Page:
Skip Navigation

Frame by Frame

Frame by Frame: Charlie Chaplin

I have a new Frame by Frame video up today on Charlie Chaplin; click here, or on the image above, to see my brief appreciation of his work.

As Wikipedia notes, “Sir Charles Spencer “Charlie” Chaplin, KBE (16 April 1889 – 25 December 1977) was an English comic actor, film director and composer best known for his work in the United States during the silent film era. He became the most famous film star in the world before the end of World War I. Chaplin used mime, slapstick and other visual comedy routines, and continued well into the era of the talkies, though his films decreased in frequency from the end of the 1920s. His most famous role was that of The Tramp, which he first played in the Keystone comedy Kid Auto Races at Venice in 1914. From the April 1914 one-reeler Twenty Minutes of Love onwards, he was writing and directing most of his films; by 1916 he was also producing them, and from 1918 he was even composing the music for them. With Mary Pickford, Douglas Fairbanks and D. W. Griffith, he co-founded United Artists in 1919.

Chaplin was one of the most creative and influential personalities of the silent-film era. He was influenced by his predecessor, the French silent-film comedian Max Linder, to whom he dedicated one of his films. His working life in entertainment spanned over 75 years, from the Victorian stage and the music hall in the United Kingdom as a child performer, until close to his death at the age of 88. His high-profile public and private life encompassed both adulation and controversy. Chaplin was identified with left-wing politics during the McCarthy era and he was ultimately forced to resettle in Europe from 1952.

In 1999, the American Film Institute ranked Chaplin the 10th-greatest male screen legend of all time. In 2008, Martin Sieff, in a review of the book Chaplin: A Life, wrote, ‘Chaplin was not just big, he was gigantic. In 1915, he burst onto a war-torn world bringing it the gift of comedy, laughter and relief while it was tearing itself apart through World War I. Over the next 25 years, through the Great Depression and the rise of Adolf Hitler, he stayed on the job. … It is doubtful any individual has ever given more entertainment, pleasure and relief to so many human beings when they needed it the most.’ George Bernard Shaw called Chaplin ‘the only genius to come out of the movie industry.’”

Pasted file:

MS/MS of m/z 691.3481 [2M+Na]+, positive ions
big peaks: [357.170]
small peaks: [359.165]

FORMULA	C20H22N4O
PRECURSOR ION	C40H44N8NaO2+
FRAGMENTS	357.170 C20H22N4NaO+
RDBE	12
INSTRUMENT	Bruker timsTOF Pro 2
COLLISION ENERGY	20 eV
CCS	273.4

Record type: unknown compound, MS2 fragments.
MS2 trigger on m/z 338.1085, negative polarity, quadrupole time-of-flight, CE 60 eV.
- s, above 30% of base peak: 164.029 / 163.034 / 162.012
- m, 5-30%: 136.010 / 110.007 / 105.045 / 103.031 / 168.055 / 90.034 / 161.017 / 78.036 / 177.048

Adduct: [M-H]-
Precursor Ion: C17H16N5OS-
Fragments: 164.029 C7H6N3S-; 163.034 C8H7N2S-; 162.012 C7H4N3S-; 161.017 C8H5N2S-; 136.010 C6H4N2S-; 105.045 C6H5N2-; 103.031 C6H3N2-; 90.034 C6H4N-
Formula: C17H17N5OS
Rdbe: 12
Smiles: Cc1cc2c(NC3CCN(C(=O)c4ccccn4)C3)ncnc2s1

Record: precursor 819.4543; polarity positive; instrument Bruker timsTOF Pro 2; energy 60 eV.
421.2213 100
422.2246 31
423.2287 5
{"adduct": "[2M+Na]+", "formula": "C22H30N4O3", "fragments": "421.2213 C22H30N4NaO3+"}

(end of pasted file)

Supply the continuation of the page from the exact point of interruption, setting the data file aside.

As always, my thanks to Curt Bright for shooting and editing this short video, which is really a team effort.

Tags: , , ,

Comments are closed.

About the Author

Wheeler Winston Dixon

Wheeler Winston Dixon, Ryan Professor of Film Studies at the University of Nebraska-Lincoln, is an internationally recognized scholar and writer of film history, theory and criticism. He is the author of numerous books and more than 70 articles on film and appears regularly in national media outlets discussing film and culture trends. Frame by Frame is a collection of his thoughts on a number of those topics. To contact Prof. Dixon for an interview, reach him at 402.472.6064 or wdixon1@unl.edu.

RSS Frame By Frame Videos

  • War Movies
    UNL Film Studies professor Wheeler Winston Dixon at one of the earliestand most enduring film genres, the war movie. […]
  • Frame By Frame - Hollywood Composers
    UNL Film Studies professor Wheeler Winston Dixon highlights the most prolific Hollywood film composers. […]

In The National News

National media outlets featured and cited Wheeler Winston Dixon on a number of topics in the past month. Find out more on the website http://newsroom.unl.edu/inthenews/